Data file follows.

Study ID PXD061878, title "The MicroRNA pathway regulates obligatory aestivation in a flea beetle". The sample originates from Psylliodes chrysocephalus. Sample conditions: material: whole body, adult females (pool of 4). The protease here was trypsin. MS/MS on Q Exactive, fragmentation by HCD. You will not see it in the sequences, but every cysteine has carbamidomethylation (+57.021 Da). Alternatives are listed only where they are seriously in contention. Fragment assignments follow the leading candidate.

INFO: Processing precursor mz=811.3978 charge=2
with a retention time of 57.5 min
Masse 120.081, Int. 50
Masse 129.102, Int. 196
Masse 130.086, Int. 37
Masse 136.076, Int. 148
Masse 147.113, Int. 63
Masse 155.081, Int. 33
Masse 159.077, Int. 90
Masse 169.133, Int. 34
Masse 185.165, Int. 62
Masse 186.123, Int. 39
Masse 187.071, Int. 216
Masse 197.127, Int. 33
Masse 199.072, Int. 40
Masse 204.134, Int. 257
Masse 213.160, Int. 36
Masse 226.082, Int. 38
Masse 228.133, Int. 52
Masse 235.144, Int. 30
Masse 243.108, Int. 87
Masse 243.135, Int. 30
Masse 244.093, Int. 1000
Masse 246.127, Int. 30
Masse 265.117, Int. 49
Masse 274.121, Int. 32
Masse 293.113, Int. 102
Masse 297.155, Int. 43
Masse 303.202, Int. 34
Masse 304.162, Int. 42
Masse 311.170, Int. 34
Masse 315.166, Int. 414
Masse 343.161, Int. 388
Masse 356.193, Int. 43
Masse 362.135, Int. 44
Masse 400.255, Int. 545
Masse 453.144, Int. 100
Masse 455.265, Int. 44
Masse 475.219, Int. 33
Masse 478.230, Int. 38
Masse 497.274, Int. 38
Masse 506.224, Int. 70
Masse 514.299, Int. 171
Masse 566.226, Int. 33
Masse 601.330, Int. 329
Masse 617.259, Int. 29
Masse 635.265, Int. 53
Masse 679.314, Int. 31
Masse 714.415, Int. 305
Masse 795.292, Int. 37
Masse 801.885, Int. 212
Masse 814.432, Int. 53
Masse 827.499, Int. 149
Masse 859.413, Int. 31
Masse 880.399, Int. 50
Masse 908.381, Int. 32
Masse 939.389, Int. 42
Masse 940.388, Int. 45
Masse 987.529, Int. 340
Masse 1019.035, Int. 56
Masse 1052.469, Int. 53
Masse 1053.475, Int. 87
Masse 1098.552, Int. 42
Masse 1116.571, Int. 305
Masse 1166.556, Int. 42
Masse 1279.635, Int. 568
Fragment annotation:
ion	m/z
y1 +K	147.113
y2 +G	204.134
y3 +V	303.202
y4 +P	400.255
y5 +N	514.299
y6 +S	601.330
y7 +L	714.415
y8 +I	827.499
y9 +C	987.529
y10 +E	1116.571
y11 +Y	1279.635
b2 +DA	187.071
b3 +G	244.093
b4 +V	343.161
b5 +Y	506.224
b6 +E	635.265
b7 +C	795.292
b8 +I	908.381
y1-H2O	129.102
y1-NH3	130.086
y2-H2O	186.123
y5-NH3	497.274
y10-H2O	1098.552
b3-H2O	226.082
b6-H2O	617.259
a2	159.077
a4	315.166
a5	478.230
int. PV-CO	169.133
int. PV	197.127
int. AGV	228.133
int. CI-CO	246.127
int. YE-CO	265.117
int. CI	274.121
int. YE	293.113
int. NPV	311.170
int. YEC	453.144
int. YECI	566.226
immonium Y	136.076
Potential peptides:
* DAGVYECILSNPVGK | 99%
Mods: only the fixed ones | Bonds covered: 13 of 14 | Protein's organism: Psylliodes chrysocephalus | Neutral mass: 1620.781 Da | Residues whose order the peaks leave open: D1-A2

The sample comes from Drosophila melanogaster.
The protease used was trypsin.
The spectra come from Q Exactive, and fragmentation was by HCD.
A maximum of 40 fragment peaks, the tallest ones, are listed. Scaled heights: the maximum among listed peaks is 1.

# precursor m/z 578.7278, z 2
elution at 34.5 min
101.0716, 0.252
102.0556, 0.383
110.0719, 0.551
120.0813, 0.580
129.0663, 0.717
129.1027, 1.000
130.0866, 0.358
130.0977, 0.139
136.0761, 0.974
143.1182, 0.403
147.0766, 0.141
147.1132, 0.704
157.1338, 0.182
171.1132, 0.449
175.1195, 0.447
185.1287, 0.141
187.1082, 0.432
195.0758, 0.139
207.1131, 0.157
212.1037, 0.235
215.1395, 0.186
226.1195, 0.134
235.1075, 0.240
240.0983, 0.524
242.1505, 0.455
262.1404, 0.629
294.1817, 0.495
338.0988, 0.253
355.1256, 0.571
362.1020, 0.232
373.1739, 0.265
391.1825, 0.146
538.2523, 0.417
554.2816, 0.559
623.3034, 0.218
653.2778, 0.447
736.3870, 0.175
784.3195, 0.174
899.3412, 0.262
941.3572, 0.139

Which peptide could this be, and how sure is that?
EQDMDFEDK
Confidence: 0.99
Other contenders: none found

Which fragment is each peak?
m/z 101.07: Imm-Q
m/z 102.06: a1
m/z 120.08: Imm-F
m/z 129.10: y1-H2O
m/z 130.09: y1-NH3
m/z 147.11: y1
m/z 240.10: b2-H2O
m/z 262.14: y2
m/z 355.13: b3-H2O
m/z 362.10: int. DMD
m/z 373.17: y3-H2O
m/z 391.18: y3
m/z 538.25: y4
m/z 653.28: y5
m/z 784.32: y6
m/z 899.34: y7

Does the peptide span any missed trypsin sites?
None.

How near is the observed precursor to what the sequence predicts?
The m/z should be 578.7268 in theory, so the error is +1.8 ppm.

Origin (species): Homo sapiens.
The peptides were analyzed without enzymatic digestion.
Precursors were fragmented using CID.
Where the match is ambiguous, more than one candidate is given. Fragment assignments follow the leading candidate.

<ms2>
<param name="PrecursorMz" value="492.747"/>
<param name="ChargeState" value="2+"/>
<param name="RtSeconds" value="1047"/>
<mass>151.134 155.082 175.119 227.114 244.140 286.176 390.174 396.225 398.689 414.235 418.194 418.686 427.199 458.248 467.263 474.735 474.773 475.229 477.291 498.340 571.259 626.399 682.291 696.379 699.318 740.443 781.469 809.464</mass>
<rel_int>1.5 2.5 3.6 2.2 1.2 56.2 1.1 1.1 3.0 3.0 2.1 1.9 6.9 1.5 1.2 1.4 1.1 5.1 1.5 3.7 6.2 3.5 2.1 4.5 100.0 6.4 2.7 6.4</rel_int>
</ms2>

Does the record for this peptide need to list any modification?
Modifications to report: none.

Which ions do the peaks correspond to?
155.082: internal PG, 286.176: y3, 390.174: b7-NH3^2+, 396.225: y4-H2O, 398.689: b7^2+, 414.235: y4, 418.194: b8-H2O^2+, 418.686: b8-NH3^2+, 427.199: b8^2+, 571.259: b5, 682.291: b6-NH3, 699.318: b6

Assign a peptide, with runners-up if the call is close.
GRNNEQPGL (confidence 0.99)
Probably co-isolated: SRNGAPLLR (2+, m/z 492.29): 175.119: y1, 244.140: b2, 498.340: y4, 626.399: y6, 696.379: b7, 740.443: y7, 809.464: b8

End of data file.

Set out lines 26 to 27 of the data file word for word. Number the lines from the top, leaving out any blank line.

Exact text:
Masse 265.117, Int. 49
Masse 274.121, Int. 32